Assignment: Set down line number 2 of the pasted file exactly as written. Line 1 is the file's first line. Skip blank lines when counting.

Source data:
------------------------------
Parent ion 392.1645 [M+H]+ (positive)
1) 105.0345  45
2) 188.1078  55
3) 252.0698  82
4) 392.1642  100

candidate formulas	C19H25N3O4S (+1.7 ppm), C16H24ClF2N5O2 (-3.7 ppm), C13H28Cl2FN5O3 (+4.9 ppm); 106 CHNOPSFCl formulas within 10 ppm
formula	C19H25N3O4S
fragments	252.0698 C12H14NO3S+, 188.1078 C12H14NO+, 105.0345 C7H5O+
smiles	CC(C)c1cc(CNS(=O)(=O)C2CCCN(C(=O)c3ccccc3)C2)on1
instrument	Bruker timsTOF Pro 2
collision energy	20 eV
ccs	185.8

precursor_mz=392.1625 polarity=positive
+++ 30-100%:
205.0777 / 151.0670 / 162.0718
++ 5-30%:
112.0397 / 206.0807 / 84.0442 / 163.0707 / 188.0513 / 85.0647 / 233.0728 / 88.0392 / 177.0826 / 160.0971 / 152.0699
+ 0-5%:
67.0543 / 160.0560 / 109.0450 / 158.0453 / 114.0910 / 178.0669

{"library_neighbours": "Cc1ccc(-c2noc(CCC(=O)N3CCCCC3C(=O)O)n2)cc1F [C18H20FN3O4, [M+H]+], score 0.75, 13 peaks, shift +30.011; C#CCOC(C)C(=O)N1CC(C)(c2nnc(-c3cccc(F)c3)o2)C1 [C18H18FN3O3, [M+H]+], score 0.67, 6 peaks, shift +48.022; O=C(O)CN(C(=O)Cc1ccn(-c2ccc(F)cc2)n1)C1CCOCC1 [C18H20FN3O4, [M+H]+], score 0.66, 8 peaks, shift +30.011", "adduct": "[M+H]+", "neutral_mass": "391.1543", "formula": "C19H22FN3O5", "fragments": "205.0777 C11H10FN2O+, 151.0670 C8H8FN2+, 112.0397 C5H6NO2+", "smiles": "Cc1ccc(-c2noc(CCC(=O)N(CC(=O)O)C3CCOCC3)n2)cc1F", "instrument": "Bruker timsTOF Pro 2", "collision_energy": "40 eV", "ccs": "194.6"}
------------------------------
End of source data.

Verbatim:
1) 105.0345  45